3. How many pilgrims have you encountered, e.g. in the refugios or passed along the way? Hardly any? Dozens? 100?

A. Lots of pilgrims. I passsed probably 20 today. I am guessing that each stage has about 75 people. Not all are going all the way and some are moving very slowly. What I have done in 6 days some have taken 8-10.

4. How many different countries have they come from, or do you have an idea? I'm sure you haven't spoken to each one, but those to whom you've spoken, where are they from?

A. Denmark, Ireland, England, Hungary, Germany, France, Spain, Brazilo, Venezuela, Chile, Columbia, Mexico, Canada, Japan, South Africa, Australia so far

5. How is it working with washing out your stuff every night? Does it dry by morning or are you walking the path with your gotchies flapping in the wind behind you?

A. Every albergue has washing failities and clotheslines strung up all over the place. Stuff has been dry within a few hours with the warm weather and wind. Nothing flapping so far

6. What time do you leave in the mornings? Do you get breakfast at the refugio or do you have to buy something the day before to keep for breakfast?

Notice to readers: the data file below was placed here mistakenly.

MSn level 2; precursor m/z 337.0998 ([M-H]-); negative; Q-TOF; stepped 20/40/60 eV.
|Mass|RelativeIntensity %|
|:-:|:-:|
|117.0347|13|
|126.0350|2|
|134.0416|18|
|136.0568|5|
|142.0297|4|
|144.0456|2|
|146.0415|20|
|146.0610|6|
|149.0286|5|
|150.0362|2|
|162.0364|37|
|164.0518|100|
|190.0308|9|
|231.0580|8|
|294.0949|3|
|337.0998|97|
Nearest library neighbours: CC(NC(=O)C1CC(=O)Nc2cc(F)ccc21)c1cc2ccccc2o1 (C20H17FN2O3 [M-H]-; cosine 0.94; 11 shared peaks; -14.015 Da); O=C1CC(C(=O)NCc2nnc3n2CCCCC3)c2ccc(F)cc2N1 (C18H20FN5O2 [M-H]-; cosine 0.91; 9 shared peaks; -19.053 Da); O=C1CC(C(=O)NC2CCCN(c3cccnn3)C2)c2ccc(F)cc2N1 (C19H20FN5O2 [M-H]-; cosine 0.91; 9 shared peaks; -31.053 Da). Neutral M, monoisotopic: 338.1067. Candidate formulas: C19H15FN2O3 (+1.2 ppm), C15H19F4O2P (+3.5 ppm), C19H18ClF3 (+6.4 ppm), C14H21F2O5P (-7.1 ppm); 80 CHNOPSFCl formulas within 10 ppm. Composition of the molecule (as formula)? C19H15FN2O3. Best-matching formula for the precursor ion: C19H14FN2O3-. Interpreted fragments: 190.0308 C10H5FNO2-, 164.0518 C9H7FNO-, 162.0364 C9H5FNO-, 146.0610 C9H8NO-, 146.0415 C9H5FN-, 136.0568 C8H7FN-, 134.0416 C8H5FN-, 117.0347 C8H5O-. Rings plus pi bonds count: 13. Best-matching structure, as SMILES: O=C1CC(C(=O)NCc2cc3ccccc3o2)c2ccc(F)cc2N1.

A. Have been leaving between 6:15 and 6:45. Only a couple of places have provided breakfast. We stop at a bar or mercado along the way and have a coffee and then buy fruit and pana and cheese and sausage. Every town has a square where you can get a bench and eat your breakfast or lunch.

7. What about lunch? Can you eat in the towns through which you pass, or do you have to carry some food?

A. See above

8. How do other people's packs compare to yours: heavier or lighter?

A. Mine is pretty heavy compared to others. A few send their big packs ahead by car to the next place they are planning to stay....camino lite!

9. Do you find the walking staff helpful? How?

A. I would recommend it highly. It is like having a third leg. A lot of the terrain is really rough with rocks and mud and water and roots. The staff uis really good for going downhill under rough conditions. On steep uphills it helps to give me a push.

Tuesday, August 28, 2007

100 km down, only 700 km to go

I am in Cirauqui which is about 35 km past Pomplona. We are at 676 Km which is exactly 100 km from the start. (you can follow Hans' progress on this interactive map: )